BERLIN — If you thought the United States is polarized over immigration, take a look at how Europe is now paralyzed by the refugees on their doorstep who in Germany alone could number one million by the end of the year. The crisis has given rise to what has become known here as willkommenskultur, a neologism meaning “a culture of being welcoming”. It is associated with scenes at German train stations of bewildered Syrians, Iraqis and Afghans arriving to cheers from smiling happy Germans waving welcome signs and multicolored balloons. The term is also used derisively by those who say willkommenskultur is naïve.
Chancellor Angela Merkel became the willkommenskultur queen a couple of months ago when she suspended restrictions on refugees seeking asylum. But branding the country refugee-friendly made some Germans queasy. Even before the Friday the 13th attack on Paris, many wondered whether the newcomers might include members of ISIS’s covert operatives. Hostility to her open refugee policy grew, most notably within her own party and last week her interior ministry re-imposed the very restrictions Ms. Merkel had so auspiciously lifted.
Now, with the prospect of Europe’s terrorism metastasizing into urban warfare, street demonstrations taking place each week in German cities are sure to intensify, both for and against refugees. So too are the arson attacks on refugee centers. On Sunday the president of the European Commission, Jean-Claude Juncker, denied that a review of the EU’s policy on refugees in response to the Paris attacks is needed. “Those who organized, who perpetrated the attacks are the very same people who the refugees are fleeing and not the opposite,” Agence-France Presse quotes him as saying. That means nothing will stem the flow.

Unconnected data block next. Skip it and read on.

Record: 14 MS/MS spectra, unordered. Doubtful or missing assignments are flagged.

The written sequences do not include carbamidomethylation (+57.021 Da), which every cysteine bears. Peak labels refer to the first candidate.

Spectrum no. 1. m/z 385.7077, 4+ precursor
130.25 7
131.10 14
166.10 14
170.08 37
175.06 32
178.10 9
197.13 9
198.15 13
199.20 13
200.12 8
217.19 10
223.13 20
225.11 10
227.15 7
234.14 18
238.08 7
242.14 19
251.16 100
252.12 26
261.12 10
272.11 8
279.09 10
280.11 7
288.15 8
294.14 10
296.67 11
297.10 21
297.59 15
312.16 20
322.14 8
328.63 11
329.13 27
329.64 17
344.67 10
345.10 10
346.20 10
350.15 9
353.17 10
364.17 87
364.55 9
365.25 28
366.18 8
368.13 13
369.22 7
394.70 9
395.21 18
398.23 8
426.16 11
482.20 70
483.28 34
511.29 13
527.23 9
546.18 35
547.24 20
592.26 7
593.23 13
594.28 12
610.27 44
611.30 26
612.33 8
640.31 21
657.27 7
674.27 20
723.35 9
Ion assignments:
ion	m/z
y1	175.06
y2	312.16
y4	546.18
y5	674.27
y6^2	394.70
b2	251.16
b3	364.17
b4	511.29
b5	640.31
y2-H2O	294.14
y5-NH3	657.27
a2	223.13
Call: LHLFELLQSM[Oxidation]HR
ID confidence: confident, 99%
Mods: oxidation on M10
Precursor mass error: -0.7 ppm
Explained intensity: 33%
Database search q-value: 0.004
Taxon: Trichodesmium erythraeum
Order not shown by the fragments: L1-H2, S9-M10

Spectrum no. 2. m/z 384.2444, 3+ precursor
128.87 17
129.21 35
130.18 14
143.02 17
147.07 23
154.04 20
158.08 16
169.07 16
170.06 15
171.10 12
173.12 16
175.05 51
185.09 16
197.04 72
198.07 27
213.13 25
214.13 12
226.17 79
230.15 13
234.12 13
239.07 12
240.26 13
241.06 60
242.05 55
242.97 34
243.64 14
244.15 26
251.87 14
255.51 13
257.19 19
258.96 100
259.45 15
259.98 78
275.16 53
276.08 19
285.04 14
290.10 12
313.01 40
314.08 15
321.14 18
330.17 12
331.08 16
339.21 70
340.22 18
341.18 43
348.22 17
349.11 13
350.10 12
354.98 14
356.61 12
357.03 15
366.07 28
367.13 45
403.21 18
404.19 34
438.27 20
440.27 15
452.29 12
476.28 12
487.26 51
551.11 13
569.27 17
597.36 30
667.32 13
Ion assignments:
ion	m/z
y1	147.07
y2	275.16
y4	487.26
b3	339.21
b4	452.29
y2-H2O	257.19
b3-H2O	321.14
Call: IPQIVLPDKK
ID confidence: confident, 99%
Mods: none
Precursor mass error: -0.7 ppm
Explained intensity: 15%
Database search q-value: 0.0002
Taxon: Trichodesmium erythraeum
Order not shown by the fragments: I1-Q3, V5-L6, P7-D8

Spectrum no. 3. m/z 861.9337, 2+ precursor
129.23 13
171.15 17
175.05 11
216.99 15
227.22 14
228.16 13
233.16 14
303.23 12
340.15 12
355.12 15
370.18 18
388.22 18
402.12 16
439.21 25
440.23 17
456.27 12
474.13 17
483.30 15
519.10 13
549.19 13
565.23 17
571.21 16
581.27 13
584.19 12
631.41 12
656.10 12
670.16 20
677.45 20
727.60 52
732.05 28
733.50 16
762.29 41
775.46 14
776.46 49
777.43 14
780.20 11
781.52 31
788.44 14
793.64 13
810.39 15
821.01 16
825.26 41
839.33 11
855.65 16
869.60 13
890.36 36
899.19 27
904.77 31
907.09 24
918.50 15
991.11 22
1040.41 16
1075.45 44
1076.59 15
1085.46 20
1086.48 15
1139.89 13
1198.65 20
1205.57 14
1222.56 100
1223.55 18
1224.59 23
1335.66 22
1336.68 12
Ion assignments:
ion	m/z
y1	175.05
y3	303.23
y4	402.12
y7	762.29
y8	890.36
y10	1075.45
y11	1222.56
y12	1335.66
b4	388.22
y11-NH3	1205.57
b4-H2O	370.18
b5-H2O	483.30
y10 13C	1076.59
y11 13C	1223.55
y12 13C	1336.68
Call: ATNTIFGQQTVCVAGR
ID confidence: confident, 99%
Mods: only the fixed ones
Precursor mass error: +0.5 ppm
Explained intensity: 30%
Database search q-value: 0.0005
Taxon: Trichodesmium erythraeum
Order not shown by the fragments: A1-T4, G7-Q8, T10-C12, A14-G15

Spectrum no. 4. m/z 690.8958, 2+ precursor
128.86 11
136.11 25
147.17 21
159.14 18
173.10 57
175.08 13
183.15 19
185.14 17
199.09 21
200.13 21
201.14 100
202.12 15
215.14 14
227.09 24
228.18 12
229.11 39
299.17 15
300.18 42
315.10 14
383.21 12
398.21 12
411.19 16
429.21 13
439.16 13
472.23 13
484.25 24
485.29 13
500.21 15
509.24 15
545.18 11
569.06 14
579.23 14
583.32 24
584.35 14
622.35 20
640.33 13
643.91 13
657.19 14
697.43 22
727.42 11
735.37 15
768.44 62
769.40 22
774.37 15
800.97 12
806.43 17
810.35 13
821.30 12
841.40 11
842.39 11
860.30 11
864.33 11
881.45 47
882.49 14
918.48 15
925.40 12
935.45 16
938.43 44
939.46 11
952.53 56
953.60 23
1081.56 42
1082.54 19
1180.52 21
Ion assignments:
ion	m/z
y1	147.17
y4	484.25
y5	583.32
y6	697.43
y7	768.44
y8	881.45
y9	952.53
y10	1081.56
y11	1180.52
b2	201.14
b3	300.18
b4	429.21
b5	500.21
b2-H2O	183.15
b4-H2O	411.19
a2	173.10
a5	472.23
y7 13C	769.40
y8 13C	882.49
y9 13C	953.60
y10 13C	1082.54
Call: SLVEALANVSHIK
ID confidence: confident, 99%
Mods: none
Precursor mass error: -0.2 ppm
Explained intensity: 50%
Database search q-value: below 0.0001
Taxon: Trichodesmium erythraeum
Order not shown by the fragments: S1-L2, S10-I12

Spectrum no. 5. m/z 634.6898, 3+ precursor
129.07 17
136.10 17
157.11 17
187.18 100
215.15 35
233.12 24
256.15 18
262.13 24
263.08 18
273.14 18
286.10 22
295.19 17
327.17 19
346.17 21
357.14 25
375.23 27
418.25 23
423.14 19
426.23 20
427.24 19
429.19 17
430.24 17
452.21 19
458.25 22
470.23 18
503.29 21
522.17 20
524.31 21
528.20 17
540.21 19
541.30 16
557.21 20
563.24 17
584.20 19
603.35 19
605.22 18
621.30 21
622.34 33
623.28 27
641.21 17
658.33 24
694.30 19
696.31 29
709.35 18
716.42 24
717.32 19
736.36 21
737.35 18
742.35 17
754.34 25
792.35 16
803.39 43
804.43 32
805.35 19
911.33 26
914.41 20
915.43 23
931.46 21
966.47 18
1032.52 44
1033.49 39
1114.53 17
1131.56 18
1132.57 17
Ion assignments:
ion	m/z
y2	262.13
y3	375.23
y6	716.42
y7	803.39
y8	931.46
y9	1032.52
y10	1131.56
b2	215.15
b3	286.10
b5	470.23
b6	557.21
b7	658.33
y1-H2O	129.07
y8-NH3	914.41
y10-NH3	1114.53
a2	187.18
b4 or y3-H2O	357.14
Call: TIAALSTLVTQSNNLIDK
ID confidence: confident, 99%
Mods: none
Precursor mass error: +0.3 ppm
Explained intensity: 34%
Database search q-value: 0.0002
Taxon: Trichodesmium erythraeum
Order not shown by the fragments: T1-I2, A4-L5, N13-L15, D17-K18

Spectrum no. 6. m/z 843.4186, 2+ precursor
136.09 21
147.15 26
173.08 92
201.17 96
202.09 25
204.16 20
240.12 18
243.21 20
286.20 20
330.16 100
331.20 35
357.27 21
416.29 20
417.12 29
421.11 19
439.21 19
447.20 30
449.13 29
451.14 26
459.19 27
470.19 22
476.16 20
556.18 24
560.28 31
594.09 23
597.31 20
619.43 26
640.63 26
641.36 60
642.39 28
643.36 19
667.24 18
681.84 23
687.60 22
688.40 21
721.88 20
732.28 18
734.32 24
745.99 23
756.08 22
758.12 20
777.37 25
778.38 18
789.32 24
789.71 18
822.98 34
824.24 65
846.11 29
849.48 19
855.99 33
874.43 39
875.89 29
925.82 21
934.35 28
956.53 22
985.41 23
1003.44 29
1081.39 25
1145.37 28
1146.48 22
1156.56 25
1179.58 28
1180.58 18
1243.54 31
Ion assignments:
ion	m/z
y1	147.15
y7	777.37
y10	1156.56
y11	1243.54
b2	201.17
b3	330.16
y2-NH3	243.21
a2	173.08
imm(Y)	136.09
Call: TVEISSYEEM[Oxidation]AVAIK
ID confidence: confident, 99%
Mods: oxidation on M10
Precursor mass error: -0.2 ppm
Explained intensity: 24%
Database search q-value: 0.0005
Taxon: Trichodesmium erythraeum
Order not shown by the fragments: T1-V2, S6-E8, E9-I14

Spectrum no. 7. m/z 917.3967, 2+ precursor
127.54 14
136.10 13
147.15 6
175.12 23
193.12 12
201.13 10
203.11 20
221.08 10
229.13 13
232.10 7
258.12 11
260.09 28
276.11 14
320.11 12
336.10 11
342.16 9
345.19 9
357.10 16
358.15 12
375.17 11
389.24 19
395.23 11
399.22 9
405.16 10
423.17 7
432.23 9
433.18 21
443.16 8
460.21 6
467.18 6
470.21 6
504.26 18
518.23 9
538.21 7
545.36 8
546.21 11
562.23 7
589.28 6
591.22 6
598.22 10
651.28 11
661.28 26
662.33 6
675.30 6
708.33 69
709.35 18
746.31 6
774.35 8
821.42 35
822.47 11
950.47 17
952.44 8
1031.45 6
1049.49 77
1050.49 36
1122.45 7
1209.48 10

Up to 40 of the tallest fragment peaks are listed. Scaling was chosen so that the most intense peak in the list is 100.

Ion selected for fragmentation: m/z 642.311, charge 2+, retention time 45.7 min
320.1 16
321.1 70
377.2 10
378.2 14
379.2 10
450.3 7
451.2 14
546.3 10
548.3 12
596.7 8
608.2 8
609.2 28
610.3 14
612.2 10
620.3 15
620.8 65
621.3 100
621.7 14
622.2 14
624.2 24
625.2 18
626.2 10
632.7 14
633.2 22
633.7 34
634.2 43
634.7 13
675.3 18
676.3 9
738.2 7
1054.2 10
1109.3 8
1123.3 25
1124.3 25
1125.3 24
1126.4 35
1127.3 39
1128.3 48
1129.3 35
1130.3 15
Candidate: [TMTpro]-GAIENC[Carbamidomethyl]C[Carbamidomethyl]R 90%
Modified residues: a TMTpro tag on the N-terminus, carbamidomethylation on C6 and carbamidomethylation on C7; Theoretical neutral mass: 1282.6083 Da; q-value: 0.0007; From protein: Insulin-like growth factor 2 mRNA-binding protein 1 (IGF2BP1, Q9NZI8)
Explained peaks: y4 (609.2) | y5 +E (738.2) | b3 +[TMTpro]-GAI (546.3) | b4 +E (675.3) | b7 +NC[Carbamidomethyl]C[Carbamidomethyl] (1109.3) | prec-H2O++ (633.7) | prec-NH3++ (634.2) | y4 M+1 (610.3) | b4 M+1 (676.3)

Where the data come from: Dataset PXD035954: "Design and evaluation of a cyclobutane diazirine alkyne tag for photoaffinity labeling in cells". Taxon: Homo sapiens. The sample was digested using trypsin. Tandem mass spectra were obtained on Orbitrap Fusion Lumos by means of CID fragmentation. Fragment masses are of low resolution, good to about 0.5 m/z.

How quickly summer has faded. In September, outrage at the image of a drowned refugee boy lying face down on the sand, and newsflashes of 71 decomposing men, women and children in a smuggler’s truck stirred Germans everywhere to blow up “welcome refugees” balloons. Merkel jumped on the bandwagon, saying her country could absorb every legitimate refugee who wanted to come. “Many will become new citizens in our country,” she gushed. This was her tear-down-this-wall moment, even if her rallying cry, “We can manage”, sounded more like Obama’s 2008 campaign chant on antidepressants.
Germans need to find other ways of directing their guilt and showing the world that they are better than the sum of their terrible past.
Yet Merkel was and is sincere. Mutti (mummy), as Germans, and now refugees, call her, is the daughter of a Lutheran pastor. Her reputation as humorless and hard-nosed, particularly when it comes to stopping Greece from spending money it does not have, belies her sense of collective guilt for the holocaust and her duty as a German to do good in the world. The multitudes of refugees amassing in Europe’s backyard became a crisis of biblical, not macroeconomic, proportions. With EU Balkan states overwhelmed she threw caution to the wind telling them to open their borders and give free passage to all those wanting to come.
That meant breaking EU law. According to its so-called Dublin Regulation, anyone seeking asylum in Europe must do so at the border of the first EU country he or she enters. As it happens, Germany does not have a border anywhere on the EU’s outer perimeter, so when refugees entered the EU in the Balkans they were refusing to register there for fear that that would be where they’d have to settle. Instead they snuck across borders, zigzagging through forests and back ways trying to find their way north. Hungary and some of its neighbors erected fences to keep the intruders out while local police hunted down those who had gotten through. Monitoring groups reported that local authorities were mistreating refugees. Merkel called such behavior un-European. “There is no tolerance for those who are not ready to help.”